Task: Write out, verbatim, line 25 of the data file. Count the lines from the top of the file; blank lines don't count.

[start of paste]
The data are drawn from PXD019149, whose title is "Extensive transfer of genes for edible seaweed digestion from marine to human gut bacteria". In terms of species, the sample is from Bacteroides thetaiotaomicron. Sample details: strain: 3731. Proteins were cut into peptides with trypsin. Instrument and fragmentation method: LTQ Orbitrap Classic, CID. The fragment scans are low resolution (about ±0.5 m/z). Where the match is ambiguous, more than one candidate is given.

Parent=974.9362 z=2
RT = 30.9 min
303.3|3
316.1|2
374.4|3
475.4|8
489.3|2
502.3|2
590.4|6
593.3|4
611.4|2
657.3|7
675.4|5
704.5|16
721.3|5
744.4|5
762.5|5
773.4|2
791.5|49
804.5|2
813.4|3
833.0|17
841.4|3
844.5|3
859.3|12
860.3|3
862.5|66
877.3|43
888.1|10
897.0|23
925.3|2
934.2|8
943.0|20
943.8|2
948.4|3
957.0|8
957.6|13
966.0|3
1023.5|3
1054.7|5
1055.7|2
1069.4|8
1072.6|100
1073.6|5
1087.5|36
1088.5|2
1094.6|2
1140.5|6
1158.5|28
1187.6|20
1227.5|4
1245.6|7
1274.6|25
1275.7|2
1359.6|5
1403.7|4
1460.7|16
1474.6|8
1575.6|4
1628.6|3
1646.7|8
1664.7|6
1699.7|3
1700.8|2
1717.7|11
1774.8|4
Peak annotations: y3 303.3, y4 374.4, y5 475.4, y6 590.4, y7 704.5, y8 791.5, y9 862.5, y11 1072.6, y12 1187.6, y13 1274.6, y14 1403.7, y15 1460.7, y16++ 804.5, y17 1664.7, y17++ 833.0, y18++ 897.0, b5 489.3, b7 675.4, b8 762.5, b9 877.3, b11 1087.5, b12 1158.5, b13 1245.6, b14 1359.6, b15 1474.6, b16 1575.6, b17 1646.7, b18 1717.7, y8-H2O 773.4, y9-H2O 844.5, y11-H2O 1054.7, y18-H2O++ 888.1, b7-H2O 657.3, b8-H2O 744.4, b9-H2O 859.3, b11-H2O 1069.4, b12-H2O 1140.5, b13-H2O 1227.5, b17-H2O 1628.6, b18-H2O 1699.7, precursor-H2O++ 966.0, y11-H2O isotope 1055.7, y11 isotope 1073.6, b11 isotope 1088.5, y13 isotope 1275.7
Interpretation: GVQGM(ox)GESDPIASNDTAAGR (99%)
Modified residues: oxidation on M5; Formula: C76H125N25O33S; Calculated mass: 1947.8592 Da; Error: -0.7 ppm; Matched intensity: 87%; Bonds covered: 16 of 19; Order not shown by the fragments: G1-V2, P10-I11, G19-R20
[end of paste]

844.5|3